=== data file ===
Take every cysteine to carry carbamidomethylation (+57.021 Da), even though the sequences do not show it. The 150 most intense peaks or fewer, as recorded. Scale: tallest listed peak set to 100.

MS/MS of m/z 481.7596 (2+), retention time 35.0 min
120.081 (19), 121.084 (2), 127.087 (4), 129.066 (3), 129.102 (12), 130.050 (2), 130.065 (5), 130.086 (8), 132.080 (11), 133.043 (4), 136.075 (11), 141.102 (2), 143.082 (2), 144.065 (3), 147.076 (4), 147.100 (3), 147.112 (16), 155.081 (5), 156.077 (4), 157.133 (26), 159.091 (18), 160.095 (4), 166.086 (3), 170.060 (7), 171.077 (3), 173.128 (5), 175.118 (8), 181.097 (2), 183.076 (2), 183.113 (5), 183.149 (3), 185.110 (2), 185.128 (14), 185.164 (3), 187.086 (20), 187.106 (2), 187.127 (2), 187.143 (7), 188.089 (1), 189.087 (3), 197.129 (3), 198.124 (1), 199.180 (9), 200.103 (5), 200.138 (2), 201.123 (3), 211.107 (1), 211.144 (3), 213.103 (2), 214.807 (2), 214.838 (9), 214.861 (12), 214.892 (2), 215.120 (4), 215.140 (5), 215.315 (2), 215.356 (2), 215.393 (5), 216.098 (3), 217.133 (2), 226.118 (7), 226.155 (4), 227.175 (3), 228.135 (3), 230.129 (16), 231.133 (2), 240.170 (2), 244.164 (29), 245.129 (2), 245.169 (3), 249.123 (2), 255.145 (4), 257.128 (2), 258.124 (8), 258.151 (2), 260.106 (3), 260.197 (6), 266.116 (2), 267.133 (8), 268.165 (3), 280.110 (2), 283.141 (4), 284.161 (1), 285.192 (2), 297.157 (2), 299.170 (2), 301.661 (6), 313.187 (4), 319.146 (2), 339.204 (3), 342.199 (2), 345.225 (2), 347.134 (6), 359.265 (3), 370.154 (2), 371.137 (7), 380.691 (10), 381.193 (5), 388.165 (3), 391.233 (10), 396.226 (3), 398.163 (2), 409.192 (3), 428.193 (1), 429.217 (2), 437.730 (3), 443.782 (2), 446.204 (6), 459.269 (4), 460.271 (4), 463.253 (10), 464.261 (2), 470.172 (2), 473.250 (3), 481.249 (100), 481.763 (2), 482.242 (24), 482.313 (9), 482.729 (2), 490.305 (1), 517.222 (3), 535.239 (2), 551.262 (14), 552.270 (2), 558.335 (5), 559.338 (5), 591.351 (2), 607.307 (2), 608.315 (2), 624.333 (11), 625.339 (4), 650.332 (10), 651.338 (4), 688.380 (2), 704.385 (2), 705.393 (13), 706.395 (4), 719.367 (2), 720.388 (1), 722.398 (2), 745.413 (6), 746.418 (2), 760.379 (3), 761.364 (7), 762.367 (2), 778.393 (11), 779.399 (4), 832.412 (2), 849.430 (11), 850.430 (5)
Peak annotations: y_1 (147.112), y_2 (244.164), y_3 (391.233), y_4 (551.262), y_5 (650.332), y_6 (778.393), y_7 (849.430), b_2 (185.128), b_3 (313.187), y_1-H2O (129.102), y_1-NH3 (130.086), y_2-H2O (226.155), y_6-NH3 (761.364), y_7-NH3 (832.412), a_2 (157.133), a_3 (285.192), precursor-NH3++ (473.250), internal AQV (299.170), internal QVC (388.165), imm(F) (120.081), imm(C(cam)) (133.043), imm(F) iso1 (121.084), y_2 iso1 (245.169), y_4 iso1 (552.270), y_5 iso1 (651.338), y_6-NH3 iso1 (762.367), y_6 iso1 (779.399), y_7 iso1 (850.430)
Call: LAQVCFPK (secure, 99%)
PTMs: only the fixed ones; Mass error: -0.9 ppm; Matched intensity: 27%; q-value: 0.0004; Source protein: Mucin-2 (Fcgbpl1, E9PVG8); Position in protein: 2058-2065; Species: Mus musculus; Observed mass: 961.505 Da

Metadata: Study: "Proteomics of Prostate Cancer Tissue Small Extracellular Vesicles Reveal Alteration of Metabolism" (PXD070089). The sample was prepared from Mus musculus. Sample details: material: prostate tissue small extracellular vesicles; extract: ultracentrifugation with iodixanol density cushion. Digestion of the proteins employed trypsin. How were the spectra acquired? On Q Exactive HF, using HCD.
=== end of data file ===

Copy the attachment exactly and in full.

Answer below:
Take every cysteine to carry carbamidomethylation (+57.021 Da), even though the sequences do not show it. The 150 most intense peaks or fewer, as recorded. Scale: tallest listed peak set to 100.

MS/MS of m/z 481.7596 (2+), retention time 35.0 min
120.081 (19), 121.084 (2), 127.087 (4), 129.066 (3), 129.102 (12), 130.050 (2), 130.065 (5), 130.086 (8), 132.080 (11), 133.043 (4), 136.075 (11), 141.102 (2), 143.082 (2), 144.065 (3), 147.076 (4), 147.100 (3), 147.112 (16), 155.081 (5), 156.077 (4), 157.133 (26), 159.091 (18), 160.095 (4), 166.086 (3), 170.060 (7), 171.077 (3), 173.128 (5), 175.118 (8), 181.097 (2), 183.076 (2), 183.113 (5), 183.149 (3), 185.110 (2), 185.128 (14), 185.164 (3), 187.086 (20), 187.106 (2), 187.127 (2), 187.143 (7), 188.089 (1), 189.087 (3), 197.129 (3), 198.124 (1), 199.180 (9), 200.103 (5), 200.138 (2), 201.123 (3), 211.107 (1), 211.144 (3), 213.103 (2), 214.807 (2), 214.838 (9), 214.861 (12), 214.892 (2), 215.120 (4), 215.140 (5), 215.315 (2), 215.356 (2), 215.393 (5), 216.098 (3), 217.133 (2), 226.118 (7), 226.155 (4), 227.175 (3), 228.135 (3), 230.129 (16), 231.133 (2), 240.170 (2), 244.164 (29), 245.129 (2), 245.169 (3), 249.123 (2), 255.145 (4), 257.128 (2), 258.124 (8), 258.151 (2), 260.106 (3), 260.197 (6), 266.116 (2), 267.133 (8), 268.165 (3), 280.110 (2), 283.141 (4), 284.161 (1), 285.192 (2), 297.157 (2), 299.170 (2), 301.661 (6), 313.187 (4), 319.146 (2), 339.204 (3), 342.199 (2), 345.225 (2), 347.134 (6), 359.265 (3), 370.154 (2), 371.137 (7), 380.691 (10), 381.193 (5), 388.165 (3), 391.233 (10), 396.226 (3), 398.163 (2), 409.192 (3), 428.193 (1), 429.217 (2), 437.730 (3), 443.782 (2), 446.204 (6), 459.269 (4), 460.271 (4), 463.253 (10), 464.261 (2), 470.172 (2), 473.250 (3), 481.249 (100), 481.763 (2), 482.242 (24), 482.313 (9), 482.729 (2), 490.305 (1), 517.222 (3), 535.239 (2), 551.262 (14), 552.270 (2), 558.335 (5), 559.338 (5), 591.351 (2), 607.307 (2), 608.315 (2), 624.333 (11), 625.339 (4), 650.332 (10), 651.338 (4), 688.380 (2), 704.385 (2), 705.393 (13), 706.395 (4), 719.367 (2), 720.388 (1), 722.398 (2), 745.413 (6), 746.418 (2), 760.379 (3), 761.364 (7), 762.367 (2), 778.393 (11), 779.399 (4), 832.412 (2), 849.430 (11), 850.430 (5)
Peak annotations: y_1 (147.112), y_2 (244.164), y_3 (391.233), y_4 (551.262), y_5 (650.332), y_6 (778.393), y_7 (849.430), b_2 (185.128), b_3 (313.187), y_1-H2O (129.102), y_1-NH3 (130.086), y_2-H2O (226.155), y_6-NH3 (761.364), y_7-NH3 (832.412), a_2 (157.133), a_3 (285.192), precursor-NH3++ (473.250), internal AQV (299.170), internal QVC (388.165), imm(F) (120.081), imm(C(cam)) (133.043), imm(F) iso1 (121.084), y_2 iso1 (245.169), y_4 iso1 (552.270), y_5 iso1 (651.338), y_6-NH3 iso1 (762.367), y_6 iso1 (779.399), y_7 iso1 (850.430)
Call: LAQVCFPK (secure, 99%)
PTMs: only the fixed ones; Mass error: -0.9 ppm; Matched intensity: 27%; q-value: 0.0004; Source protein: Mucin-2 (Fcgbpl1, E9PVG8); Position in protein: 2058-2065; Species: Mus musculus; Observed mass: 961.505 Da

Metadata: Study: "Proteomics of Prostate Cancer Tissue Small Extracellular Vesicles Reveal Alteration of Metabolism" (PXD070089). The sample was prepared from Mus musculus. Sample details: material: prostate tissue small extracellular vesicles; extract: ultracentrifugation with iodixanol density cushion. Digestion of the proteins employed trypsin. How were the spectra acquired? On Q Exactive HF, using HCD.